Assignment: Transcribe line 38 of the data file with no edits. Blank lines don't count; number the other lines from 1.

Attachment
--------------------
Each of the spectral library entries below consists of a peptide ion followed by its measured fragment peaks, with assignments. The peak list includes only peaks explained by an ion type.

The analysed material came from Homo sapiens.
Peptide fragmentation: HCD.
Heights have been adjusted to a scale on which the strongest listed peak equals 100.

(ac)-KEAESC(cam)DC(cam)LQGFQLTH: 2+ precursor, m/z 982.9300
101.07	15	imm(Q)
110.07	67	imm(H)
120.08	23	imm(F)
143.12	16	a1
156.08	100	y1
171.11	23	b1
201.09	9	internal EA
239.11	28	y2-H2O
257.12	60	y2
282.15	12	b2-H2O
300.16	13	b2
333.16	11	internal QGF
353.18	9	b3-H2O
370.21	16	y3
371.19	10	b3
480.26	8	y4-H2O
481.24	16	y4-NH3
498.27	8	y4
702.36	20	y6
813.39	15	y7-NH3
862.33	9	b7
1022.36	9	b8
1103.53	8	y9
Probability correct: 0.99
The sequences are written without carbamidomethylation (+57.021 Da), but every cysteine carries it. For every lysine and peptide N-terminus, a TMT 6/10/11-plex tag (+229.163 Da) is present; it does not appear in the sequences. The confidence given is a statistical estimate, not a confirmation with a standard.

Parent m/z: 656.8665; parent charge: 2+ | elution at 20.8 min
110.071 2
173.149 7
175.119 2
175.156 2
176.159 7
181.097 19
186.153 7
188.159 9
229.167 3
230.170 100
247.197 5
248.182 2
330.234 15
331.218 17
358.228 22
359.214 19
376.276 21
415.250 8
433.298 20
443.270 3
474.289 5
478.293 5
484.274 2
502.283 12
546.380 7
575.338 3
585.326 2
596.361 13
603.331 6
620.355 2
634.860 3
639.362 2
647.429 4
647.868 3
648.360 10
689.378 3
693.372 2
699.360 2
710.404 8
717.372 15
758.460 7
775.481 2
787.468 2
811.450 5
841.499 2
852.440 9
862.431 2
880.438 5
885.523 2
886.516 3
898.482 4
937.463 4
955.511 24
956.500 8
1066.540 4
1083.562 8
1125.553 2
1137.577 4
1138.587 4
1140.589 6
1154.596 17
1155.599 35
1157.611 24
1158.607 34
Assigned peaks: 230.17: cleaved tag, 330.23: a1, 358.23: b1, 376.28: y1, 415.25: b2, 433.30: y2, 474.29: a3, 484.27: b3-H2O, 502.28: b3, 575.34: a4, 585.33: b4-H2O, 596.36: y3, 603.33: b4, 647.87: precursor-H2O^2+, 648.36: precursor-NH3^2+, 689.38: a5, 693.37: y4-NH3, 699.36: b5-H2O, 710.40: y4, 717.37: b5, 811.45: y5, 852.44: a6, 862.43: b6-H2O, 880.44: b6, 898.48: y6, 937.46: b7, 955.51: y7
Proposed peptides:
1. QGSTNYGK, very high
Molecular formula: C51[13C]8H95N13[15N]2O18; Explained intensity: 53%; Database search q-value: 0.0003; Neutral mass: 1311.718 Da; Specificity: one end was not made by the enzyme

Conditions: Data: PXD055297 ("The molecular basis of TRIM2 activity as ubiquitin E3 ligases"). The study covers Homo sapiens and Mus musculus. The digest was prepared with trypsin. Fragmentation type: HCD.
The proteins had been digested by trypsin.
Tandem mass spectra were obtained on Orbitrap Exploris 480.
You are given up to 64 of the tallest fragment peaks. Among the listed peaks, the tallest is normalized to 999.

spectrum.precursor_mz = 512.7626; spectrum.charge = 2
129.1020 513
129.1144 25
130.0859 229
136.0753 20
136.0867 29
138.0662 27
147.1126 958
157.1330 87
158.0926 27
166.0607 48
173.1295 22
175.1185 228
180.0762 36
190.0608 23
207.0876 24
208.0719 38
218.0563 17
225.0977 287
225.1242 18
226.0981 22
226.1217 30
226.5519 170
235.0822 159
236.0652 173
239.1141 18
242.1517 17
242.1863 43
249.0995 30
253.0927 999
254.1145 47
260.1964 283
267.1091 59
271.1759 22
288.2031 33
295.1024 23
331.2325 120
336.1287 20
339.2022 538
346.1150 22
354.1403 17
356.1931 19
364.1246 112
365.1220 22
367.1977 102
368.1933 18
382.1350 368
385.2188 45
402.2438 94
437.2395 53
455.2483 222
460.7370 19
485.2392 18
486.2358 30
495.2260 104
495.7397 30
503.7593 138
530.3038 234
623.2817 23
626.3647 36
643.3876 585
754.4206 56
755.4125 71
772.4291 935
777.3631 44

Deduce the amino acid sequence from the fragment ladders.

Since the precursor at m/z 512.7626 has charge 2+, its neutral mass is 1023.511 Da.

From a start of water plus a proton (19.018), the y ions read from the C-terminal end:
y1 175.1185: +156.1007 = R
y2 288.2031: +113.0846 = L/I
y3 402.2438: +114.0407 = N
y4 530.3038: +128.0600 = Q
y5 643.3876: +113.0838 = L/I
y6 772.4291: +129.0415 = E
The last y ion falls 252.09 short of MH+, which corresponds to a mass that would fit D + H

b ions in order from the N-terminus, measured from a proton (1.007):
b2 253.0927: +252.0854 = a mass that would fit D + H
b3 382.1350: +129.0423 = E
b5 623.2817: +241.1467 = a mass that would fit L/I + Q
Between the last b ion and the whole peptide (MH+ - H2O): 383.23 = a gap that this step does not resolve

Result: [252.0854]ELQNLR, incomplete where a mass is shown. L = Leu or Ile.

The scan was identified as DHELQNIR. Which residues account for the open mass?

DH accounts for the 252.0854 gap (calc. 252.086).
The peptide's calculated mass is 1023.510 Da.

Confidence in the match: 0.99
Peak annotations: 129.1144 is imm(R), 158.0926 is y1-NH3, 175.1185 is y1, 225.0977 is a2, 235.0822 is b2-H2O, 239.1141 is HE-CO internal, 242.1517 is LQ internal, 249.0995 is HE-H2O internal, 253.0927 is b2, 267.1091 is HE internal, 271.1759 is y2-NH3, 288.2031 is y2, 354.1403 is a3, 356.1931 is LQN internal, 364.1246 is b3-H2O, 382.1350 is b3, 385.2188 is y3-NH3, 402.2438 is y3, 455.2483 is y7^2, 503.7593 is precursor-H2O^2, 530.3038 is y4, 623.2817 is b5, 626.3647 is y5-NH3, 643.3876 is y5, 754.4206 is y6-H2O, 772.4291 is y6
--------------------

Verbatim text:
186.153 7